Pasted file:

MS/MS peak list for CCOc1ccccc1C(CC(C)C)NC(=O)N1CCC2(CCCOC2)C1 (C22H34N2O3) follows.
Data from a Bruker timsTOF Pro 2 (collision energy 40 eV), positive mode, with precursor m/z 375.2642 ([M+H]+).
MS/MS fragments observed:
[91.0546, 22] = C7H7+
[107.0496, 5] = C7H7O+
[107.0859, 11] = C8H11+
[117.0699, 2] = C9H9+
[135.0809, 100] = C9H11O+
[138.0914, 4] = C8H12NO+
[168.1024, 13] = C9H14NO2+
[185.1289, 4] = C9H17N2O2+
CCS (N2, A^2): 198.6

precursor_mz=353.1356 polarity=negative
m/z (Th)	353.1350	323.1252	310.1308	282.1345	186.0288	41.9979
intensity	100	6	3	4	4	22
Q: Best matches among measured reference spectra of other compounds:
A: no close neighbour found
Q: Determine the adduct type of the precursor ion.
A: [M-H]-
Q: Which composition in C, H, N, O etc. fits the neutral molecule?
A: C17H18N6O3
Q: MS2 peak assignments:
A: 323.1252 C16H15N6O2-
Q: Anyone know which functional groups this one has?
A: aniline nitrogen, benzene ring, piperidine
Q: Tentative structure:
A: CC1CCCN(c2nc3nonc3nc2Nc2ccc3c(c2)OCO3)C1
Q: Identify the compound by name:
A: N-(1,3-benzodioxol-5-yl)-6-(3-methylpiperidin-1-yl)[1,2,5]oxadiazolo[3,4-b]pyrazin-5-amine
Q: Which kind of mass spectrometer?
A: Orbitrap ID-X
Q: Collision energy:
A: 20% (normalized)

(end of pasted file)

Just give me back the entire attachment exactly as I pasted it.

MS/MS peak list for CCOc1ccccc1C(CC(C)C)NC(=O)N1CCC2(CCCOC2)C1 (C22H34N2O3) follows.
Data from a Bruker timsTOF Pro 2 (collision energy 40 eV), positive mode, with precursor m/z 375.2642 ([M+H]+).
MS/MS fragments observed:
[91.0546, 22] = C7H7+
[107.0496, 5] = C7H7O+
[107.0859, 11] = C8H11+
[117.0699, 2] = C9H9+
[135.0809, 100] = C9H11O+
[138.0914, 4] = C8H12NO+
[168.1024, 13] = C9H14NO2+
[185.1289, 4] = C9H17N2O2+
CCS (N2, A^2): 198.6

precursor_mz=353.1356 polarity=negative
m/z (Th)	353.1350	323.1252	310.1308	282.1345	186.0288	41.9979
intensity	100	6	3	4	4	22
Q: Best matches among measured reference spectra of other compounds:
A: no close neighbour found
Q: Determine the adduct type of the precursor ion.
A: [M-H]-
Q: Which composition in C, H, N, O etc. fits the neutral molecule?
A: C17H18N6O3
Q: MS2 peak assignments:
A: 323.1252 C16H15N6O2-
Q: Anyone know which functional groups this one has?
A: aniline nitrogen, benzene ring, piperidine
Q: Tentative structure:
A: CC1CCCN(c2nc3nonc3nc2Nc2ccc3c(c2)OCO3)C1
Q: Identify the compound by name:
A: N-(1,3-benzodioxol-5-yl)-6-(3-methylpiperidin-1-yl)[1,2,5]oxadiazolo[3,4-b]pyrazin-5-amine
Q: Which kind of mass spectrometer?
A: Orbitrap ID-X
Q: Collision energy:
A: 20% (normalized)